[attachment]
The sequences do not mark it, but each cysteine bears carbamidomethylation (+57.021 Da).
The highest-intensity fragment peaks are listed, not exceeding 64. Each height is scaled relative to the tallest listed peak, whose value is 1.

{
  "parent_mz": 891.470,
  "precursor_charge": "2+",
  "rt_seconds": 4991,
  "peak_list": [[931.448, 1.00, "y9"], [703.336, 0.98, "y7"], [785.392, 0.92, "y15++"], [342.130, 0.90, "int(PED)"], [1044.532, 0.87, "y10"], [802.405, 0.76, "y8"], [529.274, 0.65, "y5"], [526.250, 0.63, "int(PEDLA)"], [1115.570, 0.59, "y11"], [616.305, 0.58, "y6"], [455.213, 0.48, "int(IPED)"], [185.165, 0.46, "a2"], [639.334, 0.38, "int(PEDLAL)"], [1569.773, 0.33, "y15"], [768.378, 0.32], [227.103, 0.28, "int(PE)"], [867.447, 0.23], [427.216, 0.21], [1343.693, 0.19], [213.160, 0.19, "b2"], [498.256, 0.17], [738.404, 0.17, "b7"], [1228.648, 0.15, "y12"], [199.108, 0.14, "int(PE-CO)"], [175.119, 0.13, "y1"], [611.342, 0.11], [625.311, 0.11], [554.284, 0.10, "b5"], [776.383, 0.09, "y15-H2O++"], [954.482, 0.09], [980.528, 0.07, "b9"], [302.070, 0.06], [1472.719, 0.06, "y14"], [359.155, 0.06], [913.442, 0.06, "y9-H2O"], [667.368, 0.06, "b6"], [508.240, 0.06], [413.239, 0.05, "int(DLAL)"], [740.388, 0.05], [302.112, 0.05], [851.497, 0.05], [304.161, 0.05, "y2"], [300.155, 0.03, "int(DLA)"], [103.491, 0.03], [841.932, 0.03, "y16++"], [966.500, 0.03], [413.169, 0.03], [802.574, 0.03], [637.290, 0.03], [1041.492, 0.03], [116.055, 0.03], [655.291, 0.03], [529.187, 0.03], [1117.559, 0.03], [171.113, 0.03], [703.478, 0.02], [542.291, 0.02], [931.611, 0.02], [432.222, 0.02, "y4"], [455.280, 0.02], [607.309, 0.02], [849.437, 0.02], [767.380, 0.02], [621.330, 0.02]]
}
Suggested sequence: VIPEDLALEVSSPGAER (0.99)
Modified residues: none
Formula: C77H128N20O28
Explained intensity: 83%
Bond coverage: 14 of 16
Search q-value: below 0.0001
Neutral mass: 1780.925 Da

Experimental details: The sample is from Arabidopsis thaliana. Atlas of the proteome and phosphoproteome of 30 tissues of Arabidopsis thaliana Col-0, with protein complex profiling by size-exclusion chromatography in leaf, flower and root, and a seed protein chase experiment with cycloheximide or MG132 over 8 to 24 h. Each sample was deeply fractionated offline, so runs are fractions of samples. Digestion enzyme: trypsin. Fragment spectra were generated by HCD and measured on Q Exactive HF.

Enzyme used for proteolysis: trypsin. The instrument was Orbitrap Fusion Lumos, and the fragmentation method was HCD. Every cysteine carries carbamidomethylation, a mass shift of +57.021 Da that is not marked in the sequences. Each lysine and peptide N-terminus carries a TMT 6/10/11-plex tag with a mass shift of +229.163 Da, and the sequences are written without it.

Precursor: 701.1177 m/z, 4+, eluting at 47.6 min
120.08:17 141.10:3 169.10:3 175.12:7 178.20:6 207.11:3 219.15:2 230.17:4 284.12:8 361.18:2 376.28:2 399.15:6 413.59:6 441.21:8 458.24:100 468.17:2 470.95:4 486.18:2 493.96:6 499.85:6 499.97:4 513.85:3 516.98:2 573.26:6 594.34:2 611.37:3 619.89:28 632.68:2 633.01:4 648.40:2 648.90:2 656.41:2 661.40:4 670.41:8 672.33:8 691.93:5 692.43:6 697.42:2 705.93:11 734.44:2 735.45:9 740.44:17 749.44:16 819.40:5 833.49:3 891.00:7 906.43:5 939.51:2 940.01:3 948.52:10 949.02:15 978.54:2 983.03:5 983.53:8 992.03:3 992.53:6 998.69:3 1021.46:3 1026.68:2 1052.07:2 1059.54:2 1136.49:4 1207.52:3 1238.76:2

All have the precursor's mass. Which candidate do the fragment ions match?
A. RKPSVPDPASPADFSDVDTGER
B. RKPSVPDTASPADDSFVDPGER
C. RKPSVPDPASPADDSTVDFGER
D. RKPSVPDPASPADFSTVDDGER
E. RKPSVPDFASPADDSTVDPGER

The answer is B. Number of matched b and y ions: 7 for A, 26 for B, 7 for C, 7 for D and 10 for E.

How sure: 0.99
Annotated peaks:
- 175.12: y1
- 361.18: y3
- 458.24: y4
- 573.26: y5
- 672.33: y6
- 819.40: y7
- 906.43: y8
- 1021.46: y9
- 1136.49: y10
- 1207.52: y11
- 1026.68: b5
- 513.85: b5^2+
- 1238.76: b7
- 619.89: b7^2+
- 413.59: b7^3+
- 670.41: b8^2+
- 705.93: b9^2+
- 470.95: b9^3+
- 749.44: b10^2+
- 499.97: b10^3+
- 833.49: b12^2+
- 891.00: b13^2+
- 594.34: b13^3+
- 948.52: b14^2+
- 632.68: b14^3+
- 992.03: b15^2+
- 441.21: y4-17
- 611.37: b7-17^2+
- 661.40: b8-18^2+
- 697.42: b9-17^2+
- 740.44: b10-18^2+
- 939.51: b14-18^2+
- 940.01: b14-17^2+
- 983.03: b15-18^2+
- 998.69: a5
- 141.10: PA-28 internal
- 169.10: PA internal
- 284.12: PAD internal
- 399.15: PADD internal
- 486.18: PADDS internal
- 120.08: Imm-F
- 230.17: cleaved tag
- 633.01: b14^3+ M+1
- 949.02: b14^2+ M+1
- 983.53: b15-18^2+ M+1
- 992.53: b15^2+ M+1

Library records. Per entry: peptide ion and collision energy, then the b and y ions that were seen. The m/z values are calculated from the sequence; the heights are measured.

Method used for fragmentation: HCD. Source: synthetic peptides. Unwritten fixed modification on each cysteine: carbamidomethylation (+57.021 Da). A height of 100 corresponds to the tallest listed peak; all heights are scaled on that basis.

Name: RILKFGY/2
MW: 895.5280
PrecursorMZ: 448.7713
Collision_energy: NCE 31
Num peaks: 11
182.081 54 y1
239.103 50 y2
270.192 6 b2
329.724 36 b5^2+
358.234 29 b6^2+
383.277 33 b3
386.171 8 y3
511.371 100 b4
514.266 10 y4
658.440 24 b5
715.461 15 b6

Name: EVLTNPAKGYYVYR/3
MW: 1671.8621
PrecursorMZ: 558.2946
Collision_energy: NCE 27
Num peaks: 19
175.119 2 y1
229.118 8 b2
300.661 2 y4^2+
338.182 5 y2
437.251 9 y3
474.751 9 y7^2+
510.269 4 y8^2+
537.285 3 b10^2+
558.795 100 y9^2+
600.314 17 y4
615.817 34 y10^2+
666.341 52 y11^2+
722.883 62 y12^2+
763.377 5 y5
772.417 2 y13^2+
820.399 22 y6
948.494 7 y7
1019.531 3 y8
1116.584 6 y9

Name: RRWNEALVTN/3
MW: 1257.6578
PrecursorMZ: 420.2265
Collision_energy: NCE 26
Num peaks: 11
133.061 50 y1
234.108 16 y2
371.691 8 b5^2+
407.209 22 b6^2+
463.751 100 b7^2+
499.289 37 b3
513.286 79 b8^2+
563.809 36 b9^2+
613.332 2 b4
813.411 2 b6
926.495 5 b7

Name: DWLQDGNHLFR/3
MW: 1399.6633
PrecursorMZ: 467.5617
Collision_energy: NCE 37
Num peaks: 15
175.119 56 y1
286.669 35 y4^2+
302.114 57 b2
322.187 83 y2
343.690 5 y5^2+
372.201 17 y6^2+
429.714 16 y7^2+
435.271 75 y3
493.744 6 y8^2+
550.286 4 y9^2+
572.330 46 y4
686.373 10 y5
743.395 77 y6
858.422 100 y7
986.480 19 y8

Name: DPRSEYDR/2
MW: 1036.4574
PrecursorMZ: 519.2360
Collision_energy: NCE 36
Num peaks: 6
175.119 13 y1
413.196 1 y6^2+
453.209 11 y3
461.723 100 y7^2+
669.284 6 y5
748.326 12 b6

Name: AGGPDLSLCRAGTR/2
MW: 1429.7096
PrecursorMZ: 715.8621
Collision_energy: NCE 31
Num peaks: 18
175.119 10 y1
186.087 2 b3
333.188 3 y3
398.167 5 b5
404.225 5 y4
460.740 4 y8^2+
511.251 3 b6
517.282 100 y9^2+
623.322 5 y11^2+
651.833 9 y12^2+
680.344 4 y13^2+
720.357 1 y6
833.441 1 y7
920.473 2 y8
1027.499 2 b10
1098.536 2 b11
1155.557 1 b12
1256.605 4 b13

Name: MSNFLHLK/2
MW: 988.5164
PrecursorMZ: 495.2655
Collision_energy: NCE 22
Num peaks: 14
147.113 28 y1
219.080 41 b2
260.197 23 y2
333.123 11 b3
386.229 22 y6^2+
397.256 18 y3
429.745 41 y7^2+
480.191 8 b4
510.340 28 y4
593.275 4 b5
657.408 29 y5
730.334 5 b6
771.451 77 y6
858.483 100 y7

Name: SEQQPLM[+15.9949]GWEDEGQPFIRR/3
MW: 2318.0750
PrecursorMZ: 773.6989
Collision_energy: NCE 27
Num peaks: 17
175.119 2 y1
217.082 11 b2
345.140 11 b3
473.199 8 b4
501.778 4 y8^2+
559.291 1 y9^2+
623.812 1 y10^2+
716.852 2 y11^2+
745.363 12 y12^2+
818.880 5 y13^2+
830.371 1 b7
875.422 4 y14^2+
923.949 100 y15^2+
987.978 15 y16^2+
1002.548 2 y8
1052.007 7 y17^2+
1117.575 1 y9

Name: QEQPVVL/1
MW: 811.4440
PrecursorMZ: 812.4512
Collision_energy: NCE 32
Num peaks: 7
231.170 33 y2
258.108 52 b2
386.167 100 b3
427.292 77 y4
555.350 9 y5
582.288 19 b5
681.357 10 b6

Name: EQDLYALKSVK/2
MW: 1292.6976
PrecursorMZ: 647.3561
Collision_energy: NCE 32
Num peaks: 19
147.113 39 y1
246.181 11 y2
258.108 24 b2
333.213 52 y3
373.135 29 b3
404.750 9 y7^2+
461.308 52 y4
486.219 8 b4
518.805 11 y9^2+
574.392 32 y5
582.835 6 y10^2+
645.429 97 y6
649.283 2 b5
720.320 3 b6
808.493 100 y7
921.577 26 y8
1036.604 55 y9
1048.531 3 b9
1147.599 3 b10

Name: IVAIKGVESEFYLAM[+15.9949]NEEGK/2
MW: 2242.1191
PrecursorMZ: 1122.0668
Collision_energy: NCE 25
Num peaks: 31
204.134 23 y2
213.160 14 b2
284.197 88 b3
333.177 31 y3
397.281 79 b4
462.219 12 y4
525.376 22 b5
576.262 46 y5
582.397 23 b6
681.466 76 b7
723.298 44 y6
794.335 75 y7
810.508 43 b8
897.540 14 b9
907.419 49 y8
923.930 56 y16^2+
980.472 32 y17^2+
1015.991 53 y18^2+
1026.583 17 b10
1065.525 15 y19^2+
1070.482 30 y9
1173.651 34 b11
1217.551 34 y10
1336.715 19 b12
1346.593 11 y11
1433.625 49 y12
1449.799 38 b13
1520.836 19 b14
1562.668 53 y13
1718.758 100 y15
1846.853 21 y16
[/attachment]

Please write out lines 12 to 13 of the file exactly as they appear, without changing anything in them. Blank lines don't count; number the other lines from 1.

Explained intensity: 83%
Bond coverage: 14 of 16